There can be something bogus or contrived about what Maitlis terms “both-sides-ism” and giving equal air time and parity of esteem to individuals talking speculatively, if not nonsensically about the “opportunities of Brexit” (which Brexiteers disagree about anyway – hard vs soft). She doesn’t mention the constitutional stuff about sovereignty and democracy, where the arguments were genuinely more evenly balanced, but we’ll let that pass.

Where Maitlis gets it wrong is that the BBC isn’t supposed to be impartial, but rather it’s supposed to be seen to be impartial by those who pay for it – the general public via the licence fee. Impartiality is a will-o-the-wisp, the pot of gold at the end of the rainbow, an ideal that can never be secured. It is enshrined in BBC producer guidelines and legislation, but its practical application is dynamic, a matter of day-to-day judgement. It moves around with time.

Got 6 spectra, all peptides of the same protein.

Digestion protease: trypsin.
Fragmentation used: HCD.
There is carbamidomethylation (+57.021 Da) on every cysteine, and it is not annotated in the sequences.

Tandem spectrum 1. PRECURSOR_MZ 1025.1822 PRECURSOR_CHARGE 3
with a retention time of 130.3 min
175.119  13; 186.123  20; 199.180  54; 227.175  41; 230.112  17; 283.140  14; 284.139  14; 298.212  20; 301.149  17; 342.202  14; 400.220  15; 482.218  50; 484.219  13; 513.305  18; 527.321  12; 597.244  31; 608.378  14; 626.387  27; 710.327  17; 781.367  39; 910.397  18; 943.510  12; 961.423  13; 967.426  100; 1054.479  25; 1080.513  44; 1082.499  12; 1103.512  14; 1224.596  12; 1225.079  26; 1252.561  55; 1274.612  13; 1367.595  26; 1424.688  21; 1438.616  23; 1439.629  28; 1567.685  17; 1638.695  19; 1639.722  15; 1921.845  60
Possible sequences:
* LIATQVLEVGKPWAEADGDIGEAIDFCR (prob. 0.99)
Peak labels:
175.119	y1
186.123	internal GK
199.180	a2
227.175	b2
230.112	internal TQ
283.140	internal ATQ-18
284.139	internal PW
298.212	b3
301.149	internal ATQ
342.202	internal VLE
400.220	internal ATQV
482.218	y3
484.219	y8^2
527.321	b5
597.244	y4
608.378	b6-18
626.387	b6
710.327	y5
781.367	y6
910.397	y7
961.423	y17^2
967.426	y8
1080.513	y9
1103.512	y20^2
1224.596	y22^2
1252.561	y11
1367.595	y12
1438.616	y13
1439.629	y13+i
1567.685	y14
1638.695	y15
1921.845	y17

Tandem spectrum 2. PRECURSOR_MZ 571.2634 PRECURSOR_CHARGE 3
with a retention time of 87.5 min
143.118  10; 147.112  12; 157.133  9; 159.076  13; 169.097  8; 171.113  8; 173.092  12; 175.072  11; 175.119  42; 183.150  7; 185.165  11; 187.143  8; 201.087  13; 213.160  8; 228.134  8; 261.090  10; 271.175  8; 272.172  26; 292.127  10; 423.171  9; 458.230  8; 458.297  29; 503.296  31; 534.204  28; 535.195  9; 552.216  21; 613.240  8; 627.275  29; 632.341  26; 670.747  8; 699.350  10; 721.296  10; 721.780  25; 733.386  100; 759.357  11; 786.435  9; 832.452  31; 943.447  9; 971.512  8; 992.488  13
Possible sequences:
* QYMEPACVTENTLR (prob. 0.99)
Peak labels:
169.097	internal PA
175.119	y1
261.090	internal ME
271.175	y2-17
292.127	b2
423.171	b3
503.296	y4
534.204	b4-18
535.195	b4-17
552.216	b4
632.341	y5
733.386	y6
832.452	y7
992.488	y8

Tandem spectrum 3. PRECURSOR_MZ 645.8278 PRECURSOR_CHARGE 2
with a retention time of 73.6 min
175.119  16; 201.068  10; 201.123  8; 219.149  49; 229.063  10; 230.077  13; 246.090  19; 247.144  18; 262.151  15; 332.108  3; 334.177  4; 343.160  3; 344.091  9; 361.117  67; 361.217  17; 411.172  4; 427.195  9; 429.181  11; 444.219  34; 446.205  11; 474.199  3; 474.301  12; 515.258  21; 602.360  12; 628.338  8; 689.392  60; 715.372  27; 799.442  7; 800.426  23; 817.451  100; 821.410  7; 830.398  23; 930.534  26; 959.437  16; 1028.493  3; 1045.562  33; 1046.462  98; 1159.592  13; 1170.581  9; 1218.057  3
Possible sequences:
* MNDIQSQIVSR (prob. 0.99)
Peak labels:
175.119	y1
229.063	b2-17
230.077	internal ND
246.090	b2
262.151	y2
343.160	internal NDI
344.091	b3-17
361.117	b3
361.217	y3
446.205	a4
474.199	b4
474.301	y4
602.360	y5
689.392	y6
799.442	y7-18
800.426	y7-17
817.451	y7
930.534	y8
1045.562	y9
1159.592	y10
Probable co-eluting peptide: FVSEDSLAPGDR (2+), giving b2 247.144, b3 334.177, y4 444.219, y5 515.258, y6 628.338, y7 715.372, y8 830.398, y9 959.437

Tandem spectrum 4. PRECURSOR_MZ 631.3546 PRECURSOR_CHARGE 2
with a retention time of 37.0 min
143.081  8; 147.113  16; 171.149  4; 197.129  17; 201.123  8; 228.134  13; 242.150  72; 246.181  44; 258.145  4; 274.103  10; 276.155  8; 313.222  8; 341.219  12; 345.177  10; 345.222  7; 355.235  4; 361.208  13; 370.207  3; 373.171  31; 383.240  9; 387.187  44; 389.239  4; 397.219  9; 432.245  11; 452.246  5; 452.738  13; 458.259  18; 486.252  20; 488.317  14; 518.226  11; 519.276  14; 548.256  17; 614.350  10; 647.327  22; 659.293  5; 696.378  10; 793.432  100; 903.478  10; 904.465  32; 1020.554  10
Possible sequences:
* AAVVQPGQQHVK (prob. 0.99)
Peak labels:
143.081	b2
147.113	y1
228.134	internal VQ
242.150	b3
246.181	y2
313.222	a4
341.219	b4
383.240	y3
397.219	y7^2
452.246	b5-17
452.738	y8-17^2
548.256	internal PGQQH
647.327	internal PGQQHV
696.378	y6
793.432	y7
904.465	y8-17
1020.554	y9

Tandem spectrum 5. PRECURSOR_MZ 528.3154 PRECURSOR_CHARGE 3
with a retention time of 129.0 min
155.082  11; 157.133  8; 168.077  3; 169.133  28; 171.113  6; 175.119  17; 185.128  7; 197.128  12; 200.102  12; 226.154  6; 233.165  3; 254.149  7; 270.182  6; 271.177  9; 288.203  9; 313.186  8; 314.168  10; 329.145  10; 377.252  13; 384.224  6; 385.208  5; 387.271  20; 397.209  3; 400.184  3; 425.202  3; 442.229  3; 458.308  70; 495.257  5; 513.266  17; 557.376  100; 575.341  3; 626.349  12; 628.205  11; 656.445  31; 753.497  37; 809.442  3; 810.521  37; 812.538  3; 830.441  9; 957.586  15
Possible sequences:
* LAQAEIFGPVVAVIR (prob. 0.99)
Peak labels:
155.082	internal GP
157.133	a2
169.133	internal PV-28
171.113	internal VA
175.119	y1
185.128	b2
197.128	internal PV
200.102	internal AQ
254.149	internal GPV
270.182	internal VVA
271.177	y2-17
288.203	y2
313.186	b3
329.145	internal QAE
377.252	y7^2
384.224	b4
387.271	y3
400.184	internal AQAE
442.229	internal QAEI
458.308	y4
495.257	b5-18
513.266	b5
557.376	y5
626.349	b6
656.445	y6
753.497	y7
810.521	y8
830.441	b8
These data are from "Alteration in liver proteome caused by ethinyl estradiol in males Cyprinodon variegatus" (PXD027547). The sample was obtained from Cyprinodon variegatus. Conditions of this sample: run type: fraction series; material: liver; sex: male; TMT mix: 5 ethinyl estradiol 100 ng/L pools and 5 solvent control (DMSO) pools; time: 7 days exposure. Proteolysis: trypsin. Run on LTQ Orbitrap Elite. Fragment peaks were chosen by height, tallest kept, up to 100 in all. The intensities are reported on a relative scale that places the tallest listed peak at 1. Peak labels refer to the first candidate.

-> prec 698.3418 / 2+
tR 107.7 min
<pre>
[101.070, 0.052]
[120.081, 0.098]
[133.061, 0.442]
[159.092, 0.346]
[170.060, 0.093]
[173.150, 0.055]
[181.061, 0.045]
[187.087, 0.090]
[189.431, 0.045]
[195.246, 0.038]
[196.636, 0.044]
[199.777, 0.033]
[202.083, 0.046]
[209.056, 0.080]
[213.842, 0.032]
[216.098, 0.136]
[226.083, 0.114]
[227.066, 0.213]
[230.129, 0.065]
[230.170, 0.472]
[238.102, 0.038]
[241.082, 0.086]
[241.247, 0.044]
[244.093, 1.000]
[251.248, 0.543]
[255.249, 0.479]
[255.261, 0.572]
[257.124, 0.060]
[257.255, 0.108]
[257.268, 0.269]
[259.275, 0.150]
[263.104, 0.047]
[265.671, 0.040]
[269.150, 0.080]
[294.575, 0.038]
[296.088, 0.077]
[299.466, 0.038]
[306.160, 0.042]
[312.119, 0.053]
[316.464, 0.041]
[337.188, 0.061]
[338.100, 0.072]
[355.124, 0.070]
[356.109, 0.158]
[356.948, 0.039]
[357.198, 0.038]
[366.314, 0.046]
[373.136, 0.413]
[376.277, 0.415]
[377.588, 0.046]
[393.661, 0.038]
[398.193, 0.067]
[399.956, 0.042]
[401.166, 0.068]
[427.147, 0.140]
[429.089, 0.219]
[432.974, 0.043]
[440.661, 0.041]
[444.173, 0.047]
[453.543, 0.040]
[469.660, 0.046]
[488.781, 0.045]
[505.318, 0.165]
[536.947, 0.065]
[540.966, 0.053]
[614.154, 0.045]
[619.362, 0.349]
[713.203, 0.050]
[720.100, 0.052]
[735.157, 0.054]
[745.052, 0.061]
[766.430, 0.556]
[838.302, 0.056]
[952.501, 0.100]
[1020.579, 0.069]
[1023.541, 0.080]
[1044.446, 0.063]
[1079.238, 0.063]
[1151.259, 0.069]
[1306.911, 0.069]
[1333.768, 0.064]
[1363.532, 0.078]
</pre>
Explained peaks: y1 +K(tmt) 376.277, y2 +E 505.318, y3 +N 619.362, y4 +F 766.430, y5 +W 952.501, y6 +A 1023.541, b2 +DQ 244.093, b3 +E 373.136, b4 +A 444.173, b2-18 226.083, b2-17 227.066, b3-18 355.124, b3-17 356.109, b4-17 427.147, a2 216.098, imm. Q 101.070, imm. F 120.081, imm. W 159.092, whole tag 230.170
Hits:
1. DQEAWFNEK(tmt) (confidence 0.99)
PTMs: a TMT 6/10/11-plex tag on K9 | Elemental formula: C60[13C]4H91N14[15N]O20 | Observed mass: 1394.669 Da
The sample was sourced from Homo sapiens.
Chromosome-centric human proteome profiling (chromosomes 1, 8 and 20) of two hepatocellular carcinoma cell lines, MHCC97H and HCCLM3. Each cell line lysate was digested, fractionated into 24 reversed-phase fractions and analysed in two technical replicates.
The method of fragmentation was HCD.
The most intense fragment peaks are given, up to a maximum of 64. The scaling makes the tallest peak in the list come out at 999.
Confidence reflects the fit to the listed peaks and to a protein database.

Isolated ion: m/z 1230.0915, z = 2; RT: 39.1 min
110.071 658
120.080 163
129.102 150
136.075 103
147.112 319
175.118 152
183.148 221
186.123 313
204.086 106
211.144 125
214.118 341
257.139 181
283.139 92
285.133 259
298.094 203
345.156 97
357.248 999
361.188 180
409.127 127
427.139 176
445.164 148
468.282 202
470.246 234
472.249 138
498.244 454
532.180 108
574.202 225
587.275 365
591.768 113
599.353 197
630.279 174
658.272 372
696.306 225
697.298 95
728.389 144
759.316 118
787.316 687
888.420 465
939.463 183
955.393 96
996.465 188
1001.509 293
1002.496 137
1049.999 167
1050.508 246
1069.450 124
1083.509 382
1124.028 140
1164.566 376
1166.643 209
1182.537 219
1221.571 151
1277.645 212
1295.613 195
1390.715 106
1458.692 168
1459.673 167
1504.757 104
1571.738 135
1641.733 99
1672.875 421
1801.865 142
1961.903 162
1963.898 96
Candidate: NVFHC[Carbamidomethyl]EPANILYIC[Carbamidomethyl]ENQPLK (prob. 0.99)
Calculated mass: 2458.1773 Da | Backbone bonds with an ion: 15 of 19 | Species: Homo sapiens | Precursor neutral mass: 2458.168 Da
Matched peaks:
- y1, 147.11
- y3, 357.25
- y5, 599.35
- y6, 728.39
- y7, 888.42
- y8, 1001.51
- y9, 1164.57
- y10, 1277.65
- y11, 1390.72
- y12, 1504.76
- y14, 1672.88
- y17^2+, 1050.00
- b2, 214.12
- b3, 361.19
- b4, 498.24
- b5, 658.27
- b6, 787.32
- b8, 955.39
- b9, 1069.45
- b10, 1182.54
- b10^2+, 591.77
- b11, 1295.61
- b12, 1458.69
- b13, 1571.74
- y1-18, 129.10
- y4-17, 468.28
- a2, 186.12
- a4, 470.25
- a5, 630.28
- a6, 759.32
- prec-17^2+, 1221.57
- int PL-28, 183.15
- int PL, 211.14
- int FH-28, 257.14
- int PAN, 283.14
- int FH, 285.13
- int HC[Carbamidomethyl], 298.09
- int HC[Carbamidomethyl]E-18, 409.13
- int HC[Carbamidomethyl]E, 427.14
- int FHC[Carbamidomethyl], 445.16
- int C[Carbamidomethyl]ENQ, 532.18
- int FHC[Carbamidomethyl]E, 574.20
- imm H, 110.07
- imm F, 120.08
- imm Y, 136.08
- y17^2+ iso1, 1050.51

What would have been an “impartial” discussion about gay rights in 1957 would have been (and was) conducted in very different terms (without even the word “gay”) from how it would be conducted in 2022. The same goes for almost everything. Where once climate “sceptics” were automatically given equal status to the other side, they no longer are. Once upon a time, privatising water and sewage services was thought lunatic; then they were sold off; now it is lunatic again. For many years, when the European question was more or less settled, there was little room for people talking about the fantastical idea of leaving the EU.

I suspect that this reality, that “impartiality” is framed by a kind of wide Overton window of public opinion, is all that Gibb has been trying to impress on his colleagues at the BBC during the various jobs he’s had there. I can see very well why they resented it, but he was trying to do them and the BBC a favour by steering it through such a traumatic episode with minimal collateral damage in terms of its public support.